Letter: Bunnies a longtime commitment

Cute for advertising, consider carefully before getting one as a pet

As Easter nears we are seeing a lot of advertising using rabbits.

How many children see these adorable creatures and beg mom or dad to get them a real Easter bunny. Before you do you should understand that rabbits are unlike cats or dogs and are truly high maintenance unless you confine them to a safe outdoor area and they still take a lot of work.

Cages have to be kept tidy. As point of interest rabbits should never be kept in a cage unless they can get out and exercise about two hours a day. Water and food bowls have to be cleaned daily and fresh vegetables must be available instead of generic pet shop pellets.

Rabbits don’t respond like cats or dogs. They are actually quite timid and very fragile. Drop a cat and it will land on its feet. A rabbit will land on whatever part of its body is closest to the ground. Injuries will occur as will the odd bout of sickness. But rabbits being prey animals won’t show the pain and unless the owner is knowledgeable enough to recognize something is wrong the rabbit could die.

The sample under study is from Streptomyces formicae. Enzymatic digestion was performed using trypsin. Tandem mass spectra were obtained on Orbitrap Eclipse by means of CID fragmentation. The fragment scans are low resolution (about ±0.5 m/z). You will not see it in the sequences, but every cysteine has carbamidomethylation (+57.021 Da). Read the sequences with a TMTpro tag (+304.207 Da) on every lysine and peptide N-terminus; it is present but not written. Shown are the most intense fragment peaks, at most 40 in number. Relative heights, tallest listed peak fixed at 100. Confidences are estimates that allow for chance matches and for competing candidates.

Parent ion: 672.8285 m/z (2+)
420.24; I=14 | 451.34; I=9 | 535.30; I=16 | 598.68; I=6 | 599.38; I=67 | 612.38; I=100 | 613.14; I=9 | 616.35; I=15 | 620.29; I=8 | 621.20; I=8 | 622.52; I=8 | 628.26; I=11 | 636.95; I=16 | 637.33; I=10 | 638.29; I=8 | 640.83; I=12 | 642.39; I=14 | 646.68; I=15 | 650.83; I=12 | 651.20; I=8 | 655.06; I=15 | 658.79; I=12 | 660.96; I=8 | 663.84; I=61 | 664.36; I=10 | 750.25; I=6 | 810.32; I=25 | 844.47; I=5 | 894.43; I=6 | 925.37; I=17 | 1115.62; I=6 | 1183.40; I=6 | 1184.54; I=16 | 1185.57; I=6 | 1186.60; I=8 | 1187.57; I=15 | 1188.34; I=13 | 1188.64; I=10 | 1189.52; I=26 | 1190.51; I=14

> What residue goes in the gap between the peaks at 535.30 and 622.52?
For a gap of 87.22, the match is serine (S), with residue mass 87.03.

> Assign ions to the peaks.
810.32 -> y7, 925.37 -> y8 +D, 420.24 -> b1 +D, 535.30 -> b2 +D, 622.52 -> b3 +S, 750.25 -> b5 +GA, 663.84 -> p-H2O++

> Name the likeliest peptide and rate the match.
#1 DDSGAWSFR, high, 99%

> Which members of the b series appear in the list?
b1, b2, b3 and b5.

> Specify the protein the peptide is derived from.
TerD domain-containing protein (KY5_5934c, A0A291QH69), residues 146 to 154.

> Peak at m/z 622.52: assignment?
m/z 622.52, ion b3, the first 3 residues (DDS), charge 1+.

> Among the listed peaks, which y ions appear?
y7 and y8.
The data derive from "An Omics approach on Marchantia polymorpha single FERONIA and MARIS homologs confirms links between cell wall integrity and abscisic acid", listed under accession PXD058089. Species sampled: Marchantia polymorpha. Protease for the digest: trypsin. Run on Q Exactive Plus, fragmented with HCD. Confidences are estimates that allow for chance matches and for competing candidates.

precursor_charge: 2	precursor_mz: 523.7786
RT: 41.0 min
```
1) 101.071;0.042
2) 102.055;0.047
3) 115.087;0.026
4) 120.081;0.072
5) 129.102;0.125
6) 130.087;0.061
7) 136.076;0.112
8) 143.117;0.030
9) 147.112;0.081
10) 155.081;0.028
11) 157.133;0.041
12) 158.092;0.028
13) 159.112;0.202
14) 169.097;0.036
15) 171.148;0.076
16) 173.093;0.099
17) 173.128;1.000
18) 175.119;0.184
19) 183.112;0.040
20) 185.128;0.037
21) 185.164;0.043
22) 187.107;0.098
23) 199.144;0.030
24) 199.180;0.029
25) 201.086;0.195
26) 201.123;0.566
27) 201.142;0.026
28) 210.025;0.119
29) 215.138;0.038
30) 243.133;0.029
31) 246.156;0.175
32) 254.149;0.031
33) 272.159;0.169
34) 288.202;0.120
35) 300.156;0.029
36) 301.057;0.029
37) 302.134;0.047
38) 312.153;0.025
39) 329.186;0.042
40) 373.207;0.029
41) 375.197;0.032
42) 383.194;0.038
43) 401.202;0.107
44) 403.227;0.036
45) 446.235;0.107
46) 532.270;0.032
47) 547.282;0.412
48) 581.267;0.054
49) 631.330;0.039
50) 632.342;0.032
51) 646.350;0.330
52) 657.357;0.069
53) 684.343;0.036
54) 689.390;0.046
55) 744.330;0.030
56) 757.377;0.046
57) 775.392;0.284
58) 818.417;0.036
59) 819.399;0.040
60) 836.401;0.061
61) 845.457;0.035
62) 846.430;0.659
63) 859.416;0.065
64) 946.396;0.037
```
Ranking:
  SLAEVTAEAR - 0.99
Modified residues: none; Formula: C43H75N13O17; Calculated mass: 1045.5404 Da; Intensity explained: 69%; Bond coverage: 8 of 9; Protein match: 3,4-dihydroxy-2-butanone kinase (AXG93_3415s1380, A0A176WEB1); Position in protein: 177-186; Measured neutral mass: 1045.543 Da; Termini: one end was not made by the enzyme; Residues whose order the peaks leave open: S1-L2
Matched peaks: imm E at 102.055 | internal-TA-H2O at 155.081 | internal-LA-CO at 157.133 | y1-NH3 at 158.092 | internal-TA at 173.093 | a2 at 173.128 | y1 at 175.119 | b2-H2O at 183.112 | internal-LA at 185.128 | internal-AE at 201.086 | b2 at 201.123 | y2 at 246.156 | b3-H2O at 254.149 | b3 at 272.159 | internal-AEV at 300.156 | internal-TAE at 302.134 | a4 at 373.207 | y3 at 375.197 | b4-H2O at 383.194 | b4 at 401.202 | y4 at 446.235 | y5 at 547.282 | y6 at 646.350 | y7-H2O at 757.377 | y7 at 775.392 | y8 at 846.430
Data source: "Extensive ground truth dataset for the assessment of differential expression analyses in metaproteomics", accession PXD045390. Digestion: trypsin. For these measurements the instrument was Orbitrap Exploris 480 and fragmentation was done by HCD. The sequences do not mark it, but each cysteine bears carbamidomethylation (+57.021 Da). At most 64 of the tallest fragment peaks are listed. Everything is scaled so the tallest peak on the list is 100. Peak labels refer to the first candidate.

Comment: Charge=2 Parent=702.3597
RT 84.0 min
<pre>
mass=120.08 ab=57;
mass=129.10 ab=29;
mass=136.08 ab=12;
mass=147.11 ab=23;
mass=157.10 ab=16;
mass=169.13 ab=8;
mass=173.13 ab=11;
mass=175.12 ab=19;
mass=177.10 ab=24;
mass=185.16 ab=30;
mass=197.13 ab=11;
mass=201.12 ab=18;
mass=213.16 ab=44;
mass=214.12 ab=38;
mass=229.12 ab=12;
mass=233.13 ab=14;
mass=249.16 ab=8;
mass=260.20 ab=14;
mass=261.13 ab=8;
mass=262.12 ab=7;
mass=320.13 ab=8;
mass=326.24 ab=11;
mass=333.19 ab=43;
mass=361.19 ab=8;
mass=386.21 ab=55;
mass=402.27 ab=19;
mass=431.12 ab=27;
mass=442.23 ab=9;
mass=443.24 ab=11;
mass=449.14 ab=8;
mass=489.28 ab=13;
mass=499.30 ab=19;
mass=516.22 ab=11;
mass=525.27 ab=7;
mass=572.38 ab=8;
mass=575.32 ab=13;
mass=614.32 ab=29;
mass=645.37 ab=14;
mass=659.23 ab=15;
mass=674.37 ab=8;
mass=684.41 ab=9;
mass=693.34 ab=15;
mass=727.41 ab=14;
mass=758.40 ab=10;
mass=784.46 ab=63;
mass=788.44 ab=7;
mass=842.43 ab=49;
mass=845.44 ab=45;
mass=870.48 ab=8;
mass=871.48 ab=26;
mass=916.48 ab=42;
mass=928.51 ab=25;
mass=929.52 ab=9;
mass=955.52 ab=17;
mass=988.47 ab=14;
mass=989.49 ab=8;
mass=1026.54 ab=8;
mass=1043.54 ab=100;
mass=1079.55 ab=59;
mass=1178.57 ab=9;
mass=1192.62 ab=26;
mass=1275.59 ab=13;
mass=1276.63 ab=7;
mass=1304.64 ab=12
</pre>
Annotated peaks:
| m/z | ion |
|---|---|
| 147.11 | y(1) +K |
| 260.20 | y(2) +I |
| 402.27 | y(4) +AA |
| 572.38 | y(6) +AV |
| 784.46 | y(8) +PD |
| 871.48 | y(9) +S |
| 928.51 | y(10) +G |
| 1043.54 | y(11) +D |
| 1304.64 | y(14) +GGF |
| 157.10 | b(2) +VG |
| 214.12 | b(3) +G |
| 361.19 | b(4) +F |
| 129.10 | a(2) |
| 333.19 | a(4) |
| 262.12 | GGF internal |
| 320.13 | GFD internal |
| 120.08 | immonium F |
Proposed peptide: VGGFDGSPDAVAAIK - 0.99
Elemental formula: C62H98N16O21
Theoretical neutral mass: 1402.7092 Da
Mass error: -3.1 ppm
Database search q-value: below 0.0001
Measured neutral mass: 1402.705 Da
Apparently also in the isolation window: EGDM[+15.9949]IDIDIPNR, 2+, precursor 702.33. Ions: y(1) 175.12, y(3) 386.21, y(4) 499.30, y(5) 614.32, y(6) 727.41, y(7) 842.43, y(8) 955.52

Because a rabbit does not purr or fetch a child will become bored. Chores that your child promised to do will be forgotten leaving this up to the parent, who likely has no time. Then what happens to that sweet bundle of fluff that the kids so badly wanted? It goes to a vet or is dumped on the side of road or in a forest which in all cases is a death sentence.

Please think twice before getting your child an Easter bunny. Chocolate bunnies are much better and less expensive in the long run.

William Jesse

Oak Bay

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